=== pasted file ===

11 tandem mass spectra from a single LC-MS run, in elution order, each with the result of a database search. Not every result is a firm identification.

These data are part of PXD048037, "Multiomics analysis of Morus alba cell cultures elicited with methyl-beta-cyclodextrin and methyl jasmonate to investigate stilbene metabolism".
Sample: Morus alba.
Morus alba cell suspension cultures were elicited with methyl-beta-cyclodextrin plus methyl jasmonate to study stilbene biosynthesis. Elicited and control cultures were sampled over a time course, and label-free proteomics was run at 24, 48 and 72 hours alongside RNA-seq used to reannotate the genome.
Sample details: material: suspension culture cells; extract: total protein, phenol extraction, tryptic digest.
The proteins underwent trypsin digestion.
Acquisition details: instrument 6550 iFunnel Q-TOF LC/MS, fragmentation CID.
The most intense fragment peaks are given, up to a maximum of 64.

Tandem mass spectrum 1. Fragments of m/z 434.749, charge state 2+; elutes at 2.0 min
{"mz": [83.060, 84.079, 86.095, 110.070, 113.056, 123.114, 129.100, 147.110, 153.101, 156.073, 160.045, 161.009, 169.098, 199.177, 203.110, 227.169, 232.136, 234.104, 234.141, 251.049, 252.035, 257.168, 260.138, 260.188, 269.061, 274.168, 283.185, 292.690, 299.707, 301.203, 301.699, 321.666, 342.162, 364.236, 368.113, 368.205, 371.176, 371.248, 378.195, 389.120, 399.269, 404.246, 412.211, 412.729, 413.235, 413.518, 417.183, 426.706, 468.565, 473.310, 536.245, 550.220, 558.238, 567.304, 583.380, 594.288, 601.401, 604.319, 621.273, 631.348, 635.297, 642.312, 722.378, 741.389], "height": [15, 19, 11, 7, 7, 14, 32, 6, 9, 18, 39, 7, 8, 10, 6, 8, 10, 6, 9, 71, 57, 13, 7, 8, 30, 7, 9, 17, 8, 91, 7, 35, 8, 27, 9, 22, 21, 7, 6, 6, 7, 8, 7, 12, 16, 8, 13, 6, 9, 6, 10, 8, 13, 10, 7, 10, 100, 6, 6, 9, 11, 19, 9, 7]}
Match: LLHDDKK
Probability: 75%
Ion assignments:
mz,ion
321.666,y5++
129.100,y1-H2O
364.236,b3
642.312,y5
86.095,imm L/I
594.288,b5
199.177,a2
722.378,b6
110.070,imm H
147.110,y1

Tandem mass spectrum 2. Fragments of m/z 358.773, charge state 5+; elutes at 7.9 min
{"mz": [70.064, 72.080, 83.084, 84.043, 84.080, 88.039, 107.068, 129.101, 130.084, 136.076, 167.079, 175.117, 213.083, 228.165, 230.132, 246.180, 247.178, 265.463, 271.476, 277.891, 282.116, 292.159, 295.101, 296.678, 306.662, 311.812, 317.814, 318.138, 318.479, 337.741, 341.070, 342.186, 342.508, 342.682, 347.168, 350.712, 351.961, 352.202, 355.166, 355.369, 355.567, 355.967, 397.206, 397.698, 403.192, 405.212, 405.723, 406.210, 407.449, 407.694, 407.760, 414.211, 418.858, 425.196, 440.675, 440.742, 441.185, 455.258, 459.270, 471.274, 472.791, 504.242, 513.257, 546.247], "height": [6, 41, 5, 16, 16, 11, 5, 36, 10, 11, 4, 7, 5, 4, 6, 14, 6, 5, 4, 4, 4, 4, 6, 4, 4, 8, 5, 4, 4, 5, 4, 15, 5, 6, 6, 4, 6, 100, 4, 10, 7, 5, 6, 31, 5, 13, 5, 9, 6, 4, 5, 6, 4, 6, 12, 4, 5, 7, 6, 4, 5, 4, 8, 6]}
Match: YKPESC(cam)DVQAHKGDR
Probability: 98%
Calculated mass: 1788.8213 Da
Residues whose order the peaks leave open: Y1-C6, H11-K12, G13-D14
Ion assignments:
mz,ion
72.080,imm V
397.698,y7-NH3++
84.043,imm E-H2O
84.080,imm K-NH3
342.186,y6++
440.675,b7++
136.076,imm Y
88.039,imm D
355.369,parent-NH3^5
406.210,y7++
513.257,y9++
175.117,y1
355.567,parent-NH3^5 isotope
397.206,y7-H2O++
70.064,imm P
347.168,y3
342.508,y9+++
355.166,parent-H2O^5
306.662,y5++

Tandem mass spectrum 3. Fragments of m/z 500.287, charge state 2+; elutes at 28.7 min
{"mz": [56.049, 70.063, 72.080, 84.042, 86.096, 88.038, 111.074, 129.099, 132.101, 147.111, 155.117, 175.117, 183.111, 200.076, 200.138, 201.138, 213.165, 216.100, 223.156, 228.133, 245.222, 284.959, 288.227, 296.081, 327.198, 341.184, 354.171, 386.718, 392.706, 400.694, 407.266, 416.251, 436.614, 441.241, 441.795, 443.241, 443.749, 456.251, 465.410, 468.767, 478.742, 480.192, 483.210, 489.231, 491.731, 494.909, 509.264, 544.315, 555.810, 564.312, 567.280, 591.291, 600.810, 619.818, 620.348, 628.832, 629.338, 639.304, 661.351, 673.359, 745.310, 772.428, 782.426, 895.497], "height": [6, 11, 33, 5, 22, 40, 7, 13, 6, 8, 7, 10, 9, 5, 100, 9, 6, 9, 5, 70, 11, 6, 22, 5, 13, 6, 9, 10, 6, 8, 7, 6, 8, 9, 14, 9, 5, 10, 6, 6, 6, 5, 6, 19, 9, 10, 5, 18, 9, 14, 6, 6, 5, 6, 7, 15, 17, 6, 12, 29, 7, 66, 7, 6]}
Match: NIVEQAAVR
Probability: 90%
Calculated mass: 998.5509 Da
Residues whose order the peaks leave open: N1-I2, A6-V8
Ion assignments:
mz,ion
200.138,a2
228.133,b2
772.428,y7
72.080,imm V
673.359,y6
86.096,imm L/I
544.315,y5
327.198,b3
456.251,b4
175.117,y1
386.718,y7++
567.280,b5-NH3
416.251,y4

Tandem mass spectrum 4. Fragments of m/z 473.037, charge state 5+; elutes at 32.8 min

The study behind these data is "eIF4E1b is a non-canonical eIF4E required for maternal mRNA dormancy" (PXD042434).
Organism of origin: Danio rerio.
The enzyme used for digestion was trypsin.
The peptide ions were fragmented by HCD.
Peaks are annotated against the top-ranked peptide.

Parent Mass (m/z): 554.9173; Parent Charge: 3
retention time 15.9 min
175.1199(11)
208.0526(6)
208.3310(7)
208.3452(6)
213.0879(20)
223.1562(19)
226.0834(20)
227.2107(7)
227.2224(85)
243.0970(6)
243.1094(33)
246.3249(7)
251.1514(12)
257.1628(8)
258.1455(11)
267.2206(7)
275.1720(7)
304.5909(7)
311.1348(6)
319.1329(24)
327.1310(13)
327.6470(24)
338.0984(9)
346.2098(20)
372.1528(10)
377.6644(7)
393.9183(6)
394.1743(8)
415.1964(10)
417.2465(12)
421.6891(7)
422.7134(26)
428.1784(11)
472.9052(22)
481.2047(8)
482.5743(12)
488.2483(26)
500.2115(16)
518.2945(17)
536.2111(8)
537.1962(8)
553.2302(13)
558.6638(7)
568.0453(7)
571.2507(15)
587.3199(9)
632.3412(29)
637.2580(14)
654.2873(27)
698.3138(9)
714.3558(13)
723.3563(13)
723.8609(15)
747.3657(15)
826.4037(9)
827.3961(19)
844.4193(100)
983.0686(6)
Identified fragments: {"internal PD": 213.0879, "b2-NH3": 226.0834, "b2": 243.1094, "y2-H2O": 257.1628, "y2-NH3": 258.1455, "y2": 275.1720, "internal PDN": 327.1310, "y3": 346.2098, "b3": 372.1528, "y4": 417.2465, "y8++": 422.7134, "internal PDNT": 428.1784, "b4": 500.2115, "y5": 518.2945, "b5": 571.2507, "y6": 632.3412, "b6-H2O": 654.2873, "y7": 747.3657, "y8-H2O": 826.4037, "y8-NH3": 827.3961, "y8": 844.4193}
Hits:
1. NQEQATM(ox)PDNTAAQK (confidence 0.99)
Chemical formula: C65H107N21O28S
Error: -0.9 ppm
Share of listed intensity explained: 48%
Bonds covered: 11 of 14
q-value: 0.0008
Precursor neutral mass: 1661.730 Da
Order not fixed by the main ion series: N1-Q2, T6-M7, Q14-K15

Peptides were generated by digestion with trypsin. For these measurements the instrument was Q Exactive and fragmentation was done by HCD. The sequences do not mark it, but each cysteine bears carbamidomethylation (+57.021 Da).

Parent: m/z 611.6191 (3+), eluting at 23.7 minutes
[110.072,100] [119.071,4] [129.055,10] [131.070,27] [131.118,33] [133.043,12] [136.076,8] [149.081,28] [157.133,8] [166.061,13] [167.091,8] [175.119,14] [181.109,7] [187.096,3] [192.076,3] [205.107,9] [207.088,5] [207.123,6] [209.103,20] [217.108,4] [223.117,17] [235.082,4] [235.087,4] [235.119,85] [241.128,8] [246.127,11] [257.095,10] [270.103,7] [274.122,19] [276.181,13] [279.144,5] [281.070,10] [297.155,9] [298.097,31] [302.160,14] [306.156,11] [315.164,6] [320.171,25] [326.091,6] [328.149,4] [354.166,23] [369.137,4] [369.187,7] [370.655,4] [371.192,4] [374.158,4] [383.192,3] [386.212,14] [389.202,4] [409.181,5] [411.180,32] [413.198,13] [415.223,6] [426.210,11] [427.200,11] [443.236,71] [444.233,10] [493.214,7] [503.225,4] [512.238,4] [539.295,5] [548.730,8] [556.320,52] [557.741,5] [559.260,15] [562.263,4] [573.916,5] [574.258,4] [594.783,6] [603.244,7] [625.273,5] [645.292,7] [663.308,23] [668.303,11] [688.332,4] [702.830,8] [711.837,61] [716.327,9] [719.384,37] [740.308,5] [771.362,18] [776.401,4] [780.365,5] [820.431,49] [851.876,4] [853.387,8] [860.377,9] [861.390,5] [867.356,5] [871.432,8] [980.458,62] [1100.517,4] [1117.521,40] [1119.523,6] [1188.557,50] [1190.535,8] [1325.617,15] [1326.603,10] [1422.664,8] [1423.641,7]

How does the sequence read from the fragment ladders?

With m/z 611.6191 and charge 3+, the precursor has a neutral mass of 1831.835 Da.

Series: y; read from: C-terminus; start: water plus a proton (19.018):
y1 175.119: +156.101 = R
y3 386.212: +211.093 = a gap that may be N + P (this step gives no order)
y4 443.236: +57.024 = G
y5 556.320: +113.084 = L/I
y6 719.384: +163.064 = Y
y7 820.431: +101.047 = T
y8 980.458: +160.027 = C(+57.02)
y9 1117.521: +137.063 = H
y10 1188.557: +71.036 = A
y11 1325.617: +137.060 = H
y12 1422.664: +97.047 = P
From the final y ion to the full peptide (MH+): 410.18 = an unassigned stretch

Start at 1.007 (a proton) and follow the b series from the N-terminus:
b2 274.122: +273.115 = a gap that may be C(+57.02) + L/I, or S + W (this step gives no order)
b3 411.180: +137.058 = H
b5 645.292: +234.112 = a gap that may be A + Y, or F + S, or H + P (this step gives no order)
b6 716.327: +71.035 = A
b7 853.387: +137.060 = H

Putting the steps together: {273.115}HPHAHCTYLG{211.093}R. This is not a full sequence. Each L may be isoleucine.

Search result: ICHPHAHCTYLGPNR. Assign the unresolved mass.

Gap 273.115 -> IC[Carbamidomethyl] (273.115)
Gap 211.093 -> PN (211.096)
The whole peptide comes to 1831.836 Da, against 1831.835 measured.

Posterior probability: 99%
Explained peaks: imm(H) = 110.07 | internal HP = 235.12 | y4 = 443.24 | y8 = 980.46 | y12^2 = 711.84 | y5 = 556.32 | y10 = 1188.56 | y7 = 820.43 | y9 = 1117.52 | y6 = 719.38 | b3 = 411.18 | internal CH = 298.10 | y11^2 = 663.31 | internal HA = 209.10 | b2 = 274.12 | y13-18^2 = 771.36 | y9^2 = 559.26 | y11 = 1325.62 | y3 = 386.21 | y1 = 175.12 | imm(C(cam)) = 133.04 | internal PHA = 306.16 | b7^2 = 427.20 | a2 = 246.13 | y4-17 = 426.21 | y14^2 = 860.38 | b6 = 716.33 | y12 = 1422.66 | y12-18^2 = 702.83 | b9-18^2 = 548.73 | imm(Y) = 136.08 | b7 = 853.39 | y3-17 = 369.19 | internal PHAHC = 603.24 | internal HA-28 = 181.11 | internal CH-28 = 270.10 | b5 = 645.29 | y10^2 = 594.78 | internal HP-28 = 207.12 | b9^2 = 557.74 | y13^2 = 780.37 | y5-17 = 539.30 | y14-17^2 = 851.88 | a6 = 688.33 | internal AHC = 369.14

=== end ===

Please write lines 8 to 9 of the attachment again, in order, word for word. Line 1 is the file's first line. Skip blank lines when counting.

The most intense fragment peaks are given, up to a maximum of 64.

Tandem mass spectrum 1. Fragments of m/z 434.749, charge state 2+; elutes at 2.0 min